Well, not all pieces of music are orchestral symphonies.  A lot are pattern based songs.  One neat little gizmo I acquired really came in handy from time to time.  Roland created a little device called the Personal Music Assitant (PMA-5).  It was a minature SC-88 with a built-in arranger.  It has a touch-sensitive screen that allows you to select a pattern and then enter a chord structure.  The device then generates a five-part band track using the chords and pattern you chose.  Other than being a neat little arranger, it gave me another sound module to add to my system.

After a series of tracks with weak drum sounds, I decided that I needed a more professional sounding collection of drums.  Low and behold, Alesis came to the rescue.  They made an excellent drum sound module named the D4.  It has been a very nice addition to my system!

A few years ago (about the middle of 2003), I got the itch to get a new set of sounds.  The instruments I had were aging and technology had really improved.  So I started visiting the music stores to see what was out there.  Roland had made some serious improvements in their products.  I became very fond of one particular keyboard; the Fantom.  It has a sensor that can respnd to hand movements.  Not only that, but the keyboard was better designed for live performance.  It had several buttons on the top of the keyboard that were very easy to program allowing me to make system changes very quickly.  Another feature about the keboard was that it was expandable.  I could add more sounds by plugging in integrated circuit boards into slots inside the keyboard.  Over the next couple of years, I filled every slot.  The keyboard has about 3000 sounds in it after the expansions.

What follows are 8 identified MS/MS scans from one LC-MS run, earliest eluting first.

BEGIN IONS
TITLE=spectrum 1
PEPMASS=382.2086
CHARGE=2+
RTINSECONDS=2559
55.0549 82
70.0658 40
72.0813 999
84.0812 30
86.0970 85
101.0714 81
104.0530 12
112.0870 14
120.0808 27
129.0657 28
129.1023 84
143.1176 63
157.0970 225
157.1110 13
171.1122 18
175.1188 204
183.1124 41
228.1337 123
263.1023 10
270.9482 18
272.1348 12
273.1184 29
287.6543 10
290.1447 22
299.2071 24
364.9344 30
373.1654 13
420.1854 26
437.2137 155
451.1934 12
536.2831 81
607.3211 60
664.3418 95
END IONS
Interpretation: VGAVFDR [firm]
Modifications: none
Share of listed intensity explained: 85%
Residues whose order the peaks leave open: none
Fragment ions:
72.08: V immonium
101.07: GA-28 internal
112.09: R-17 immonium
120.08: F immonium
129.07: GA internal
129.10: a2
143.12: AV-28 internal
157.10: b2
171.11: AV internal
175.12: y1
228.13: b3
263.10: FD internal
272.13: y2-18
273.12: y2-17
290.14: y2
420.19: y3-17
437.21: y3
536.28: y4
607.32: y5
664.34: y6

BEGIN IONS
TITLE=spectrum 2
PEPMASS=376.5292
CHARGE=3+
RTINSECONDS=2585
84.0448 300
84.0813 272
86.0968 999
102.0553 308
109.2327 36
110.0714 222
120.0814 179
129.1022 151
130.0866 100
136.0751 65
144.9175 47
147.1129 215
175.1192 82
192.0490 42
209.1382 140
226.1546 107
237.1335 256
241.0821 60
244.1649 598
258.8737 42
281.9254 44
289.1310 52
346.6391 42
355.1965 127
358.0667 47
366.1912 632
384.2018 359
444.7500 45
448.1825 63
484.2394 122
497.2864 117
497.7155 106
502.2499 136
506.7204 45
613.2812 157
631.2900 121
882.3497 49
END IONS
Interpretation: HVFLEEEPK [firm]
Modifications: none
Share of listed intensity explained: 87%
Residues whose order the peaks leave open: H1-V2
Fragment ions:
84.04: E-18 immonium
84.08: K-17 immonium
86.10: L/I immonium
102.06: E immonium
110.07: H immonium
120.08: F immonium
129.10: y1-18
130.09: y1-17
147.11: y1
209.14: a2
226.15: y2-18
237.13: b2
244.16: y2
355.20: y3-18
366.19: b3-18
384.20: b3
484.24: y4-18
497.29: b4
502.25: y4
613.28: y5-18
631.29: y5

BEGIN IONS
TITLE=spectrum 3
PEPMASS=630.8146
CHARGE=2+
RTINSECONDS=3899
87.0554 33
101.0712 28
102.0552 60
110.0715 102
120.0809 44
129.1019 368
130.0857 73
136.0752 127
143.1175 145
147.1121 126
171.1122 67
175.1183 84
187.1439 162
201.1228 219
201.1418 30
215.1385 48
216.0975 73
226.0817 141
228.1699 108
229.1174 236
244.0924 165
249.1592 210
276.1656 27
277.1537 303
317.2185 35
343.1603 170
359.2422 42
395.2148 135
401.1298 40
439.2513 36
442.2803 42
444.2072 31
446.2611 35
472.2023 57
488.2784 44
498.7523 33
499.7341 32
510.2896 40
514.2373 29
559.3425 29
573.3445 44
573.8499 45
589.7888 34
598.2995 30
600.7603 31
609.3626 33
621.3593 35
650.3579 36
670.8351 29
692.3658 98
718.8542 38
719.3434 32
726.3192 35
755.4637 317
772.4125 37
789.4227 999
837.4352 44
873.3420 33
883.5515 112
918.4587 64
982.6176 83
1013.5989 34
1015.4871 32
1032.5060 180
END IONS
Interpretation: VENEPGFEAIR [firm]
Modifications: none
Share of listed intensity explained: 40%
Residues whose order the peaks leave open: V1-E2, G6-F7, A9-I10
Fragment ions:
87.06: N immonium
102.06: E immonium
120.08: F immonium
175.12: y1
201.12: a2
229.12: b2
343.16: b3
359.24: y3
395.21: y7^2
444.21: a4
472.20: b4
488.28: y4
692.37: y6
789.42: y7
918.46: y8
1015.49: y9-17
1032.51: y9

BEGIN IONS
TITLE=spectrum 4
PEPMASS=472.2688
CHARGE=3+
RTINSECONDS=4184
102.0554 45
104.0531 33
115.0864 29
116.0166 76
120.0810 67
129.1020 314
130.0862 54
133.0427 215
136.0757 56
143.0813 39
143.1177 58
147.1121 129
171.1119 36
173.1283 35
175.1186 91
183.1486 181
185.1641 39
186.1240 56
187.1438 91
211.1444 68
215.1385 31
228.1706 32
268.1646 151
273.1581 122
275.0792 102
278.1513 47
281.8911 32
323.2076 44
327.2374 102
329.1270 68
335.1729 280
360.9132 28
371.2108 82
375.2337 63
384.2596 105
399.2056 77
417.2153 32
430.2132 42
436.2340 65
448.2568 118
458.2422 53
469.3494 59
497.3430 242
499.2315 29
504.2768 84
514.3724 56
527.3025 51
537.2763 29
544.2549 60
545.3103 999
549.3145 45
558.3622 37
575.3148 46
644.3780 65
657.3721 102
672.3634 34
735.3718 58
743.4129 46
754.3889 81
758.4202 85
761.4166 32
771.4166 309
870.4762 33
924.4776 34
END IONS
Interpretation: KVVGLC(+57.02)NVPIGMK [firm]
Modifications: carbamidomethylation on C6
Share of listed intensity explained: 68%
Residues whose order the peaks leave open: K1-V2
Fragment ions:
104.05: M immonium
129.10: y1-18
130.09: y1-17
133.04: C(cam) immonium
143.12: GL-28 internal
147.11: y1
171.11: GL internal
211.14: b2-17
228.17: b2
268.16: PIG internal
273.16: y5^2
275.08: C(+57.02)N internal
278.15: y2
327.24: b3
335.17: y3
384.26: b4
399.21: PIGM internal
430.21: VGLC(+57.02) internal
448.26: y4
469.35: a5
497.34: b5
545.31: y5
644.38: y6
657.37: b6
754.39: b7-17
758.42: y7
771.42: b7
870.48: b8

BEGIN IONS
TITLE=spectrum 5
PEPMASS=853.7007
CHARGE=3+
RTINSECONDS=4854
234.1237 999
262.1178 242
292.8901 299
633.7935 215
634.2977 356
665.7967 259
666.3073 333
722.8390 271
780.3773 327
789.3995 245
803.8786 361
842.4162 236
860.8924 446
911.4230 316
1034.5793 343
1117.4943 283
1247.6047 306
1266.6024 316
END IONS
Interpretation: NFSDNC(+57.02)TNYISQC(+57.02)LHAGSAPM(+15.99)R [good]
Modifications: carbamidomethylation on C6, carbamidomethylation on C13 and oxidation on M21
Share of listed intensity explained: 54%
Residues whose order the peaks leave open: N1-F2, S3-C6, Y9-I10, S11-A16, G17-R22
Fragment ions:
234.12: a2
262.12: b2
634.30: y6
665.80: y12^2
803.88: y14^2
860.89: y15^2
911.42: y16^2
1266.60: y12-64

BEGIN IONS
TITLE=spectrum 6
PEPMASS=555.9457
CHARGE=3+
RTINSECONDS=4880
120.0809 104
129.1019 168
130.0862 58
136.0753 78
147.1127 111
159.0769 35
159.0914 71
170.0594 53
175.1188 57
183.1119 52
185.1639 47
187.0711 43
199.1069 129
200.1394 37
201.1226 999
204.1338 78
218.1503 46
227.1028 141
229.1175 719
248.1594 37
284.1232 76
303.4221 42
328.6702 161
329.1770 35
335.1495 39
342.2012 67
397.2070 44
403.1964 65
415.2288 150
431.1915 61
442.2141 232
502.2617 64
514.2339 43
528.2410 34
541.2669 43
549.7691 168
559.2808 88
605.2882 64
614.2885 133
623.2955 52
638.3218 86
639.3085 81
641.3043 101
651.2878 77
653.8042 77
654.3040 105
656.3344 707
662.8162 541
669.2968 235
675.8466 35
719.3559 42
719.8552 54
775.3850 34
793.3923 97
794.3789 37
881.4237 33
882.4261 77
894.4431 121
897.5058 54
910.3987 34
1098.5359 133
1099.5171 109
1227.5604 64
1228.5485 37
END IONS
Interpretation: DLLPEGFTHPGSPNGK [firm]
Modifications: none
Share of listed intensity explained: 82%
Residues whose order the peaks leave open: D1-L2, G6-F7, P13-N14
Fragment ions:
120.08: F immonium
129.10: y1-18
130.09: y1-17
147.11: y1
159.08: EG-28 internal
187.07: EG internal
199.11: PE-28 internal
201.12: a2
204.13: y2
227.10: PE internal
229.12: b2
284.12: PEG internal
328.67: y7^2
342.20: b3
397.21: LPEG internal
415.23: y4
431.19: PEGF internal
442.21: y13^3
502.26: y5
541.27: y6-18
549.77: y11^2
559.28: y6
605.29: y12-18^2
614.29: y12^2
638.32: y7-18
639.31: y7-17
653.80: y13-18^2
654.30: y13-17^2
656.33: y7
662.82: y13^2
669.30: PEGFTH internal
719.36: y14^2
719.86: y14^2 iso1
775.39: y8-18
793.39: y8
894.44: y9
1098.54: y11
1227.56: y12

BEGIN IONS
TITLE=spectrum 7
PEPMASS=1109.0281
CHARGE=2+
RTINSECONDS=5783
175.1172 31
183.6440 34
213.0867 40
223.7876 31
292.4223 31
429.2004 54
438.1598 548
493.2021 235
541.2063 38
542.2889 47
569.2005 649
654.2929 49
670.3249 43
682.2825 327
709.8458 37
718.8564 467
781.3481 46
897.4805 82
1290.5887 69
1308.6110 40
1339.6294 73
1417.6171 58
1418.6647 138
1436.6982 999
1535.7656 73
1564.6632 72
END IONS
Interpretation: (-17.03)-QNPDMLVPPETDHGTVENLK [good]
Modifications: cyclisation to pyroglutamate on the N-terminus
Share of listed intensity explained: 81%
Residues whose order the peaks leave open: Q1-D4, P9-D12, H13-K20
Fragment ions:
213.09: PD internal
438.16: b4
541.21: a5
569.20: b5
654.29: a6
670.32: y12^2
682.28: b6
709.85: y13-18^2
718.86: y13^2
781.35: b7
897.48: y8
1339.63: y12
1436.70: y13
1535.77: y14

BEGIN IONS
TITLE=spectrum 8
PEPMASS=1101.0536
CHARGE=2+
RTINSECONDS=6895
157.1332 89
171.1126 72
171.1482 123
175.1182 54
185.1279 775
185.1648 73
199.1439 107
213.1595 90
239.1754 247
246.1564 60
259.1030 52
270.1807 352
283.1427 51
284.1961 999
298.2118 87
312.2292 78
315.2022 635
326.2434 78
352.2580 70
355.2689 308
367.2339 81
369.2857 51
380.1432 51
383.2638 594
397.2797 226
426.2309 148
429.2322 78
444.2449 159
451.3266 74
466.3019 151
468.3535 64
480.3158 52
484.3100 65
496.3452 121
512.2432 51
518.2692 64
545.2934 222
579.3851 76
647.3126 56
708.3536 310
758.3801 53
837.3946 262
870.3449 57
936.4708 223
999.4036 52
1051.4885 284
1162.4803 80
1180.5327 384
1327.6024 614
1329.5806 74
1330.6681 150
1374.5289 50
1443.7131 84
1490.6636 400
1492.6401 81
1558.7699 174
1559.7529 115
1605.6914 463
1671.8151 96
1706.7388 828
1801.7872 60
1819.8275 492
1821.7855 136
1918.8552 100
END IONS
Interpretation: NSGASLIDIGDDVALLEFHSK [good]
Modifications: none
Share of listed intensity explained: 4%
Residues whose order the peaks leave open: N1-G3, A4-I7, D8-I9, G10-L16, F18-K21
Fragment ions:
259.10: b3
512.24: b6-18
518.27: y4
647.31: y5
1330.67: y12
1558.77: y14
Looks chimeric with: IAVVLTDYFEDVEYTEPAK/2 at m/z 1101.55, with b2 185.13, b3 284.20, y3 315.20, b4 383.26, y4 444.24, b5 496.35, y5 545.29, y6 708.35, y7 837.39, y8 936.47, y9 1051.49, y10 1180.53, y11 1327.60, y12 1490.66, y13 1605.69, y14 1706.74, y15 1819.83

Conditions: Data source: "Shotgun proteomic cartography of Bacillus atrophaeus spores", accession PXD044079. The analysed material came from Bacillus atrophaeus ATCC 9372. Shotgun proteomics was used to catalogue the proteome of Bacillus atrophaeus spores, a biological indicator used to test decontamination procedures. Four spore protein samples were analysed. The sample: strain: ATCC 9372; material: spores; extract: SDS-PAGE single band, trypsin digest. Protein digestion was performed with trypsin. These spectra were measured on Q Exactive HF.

About two years ago, I decided that I needed something that could really make getting sound tracks done a lot faster.  Sequencing takes considerable time and patience.  My full-time job (programming) was eating up a lot of my free time.  I still wanted to make music, but I just needed something to really make things go faster.  Well, I found what I was looking for.  I found the Roland G-70!  I love my G-70.  It does everything!


Here's a list of what this one keyboard can do...

  • 1596 sounds, 48 drum kits

  • 32 Multi-timbre parts

  • 128 voice polyphony

  • 285 style pkus 14 built-in custome styles (expandable - I have added almost 2000 styles.

  • D-beam (reads hand signals to control expresion or trigger sounds)

  • Draw-bars for organ mode

  • Guitar mode for simulated strumming and picking

  • Intelligent Real-Time Arranger

  • Video out to display lyrics or score

  • Built-in 16 track sequencer

  • Built-in Vocal Harmonist (use a microphone to sing into the keyboard.  The keyboard will generate harmony parts (male and/or female) based upon the current chord being played on the keyboard.

  • V-link to control stage lighting from the keyboard

  • Floppy drive, USB port, MIDI connections, digital out, digital recorder.